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Thank Goodness for Mookie Betts

August 20th, 2020 · No Comments · Baseball, Dodgers

Generally, when I hear about an athlete getting a contract with lots of years and enormous numbers, I heave a sigh.

“He can’t possibly be worth all that money.” And generally the athlete is not. Teams get excited and offer big deals based on last season, or the last few seasons, and give insufficient attention to what the athletes might be reasonably expected to do going forward.

The Angels can tell you about this. They gave Albert Pujols a 10-year, $240-million contract, ahead of the 2012 season, figuring they were adding one of the best players in the game.

Well he had been one of the best … but within a few years, as Pujols got into his mid-30s, his production fell off markedly, and these days, advanced statistical analysis suggests any average ballplayer could help the Angels win as much as does Pujols.

So, when the Dodgers signed Mookie Betts, whom they had traded for in the offseason, to the second-biggest baseball contract ever — $365 million over 12 years — I heaved a sigh …

But then I mulled it a bit more, and thought about how much Mookie has done in recent years … and I decided, “You know, I’m willing to roll with Mookie on this one.”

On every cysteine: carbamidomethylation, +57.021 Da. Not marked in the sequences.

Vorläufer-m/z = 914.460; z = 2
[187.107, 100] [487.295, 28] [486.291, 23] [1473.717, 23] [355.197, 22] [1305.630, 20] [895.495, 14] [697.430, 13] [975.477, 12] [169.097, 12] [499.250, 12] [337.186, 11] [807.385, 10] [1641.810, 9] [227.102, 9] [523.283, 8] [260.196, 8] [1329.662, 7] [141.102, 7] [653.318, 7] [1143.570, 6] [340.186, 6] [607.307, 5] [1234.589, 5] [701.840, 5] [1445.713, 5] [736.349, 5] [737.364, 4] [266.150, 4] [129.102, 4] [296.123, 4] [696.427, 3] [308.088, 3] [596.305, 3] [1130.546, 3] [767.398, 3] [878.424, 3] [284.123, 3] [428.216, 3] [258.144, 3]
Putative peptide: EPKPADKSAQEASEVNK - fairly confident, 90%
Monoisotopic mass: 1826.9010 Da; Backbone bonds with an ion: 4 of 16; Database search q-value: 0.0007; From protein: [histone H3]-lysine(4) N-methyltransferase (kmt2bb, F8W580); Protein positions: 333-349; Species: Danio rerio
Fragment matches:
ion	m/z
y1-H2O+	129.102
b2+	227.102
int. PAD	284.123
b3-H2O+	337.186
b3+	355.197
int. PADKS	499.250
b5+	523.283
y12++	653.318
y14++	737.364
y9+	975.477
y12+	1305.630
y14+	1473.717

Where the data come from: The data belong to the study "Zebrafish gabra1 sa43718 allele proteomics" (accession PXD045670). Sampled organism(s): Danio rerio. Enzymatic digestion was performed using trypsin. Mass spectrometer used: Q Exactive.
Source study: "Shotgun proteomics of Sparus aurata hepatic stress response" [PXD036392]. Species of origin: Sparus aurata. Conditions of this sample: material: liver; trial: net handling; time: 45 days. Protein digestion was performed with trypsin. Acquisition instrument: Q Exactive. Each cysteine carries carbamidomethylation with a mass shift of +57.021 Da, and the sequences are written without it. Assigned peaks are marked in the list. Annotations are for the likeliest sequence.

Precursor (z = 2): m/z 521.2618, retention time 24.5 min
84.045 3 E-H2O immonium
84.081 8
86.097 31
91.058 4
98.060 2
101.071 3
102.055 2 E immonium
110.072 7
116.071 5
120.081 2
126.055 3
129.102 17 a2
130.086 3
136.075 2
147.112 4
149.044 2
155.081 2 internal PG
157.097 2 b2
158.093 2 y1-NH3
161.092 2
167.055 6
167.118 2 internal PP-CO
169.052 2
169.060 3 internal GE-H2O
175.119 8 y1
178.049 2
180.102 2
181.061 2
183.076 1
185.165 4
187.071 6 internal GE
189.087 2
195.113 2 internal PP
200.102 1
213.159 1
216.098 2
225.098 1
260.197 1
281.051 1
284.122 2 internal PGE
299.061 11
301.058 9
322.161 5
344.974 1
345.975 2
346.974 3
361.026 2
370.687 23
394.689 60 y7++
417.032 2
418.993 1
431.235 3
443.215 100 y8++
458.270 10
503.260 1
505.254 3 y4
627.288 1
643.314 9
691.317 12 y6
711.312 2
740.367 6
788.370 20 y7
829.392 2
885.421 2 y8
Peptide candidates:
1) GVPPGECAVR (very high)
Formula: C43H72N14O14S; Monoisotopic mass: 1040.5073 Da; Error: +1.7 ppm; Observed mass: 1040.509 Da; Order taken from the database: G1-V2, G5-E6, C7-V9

This was supposed to be another season where the Dodgers rolled to another National League West championship, but someone forgot to mention that to a big chunk of their team.

A baseball writer for the website noted that several of the Dodgers’ most prominent players have not played up to expectations. Starting with 2019 NL MVP Cody Bellinger and continuing with Max Muncy, Justin Turner, Walker Buehler, Ross Stripling, Joc Pederson and Clayton Kershaw …

The gist of the story is that Mookie has been carrying this team, which is awfully thoughtful of him to do, given he just got to Los Angeles.

He is on pace for a monstrous WAR (wins above replacement) total of 11-plus victories … and if not for his outstanding overall play, the Dodgers might have found themselves mucking about in the middle of the NL West pack.

He is showing he can do just about anything.

Much of Mookie’s game is based on qualities we associate with youth. Speed, quickness, ability to catch up to fastballs.

Some of that will go away, absolutely, over the next 12 seasons. Mookie is 27, and he won’t be playing right field a decade from now. But we could see him doing the Rod Carew shtick and moving to first base for the fading years of his career.

But here and now … Mookie is tearing it up and making the baseball world think the Dodgers are as good as ever … when they (so far) are not.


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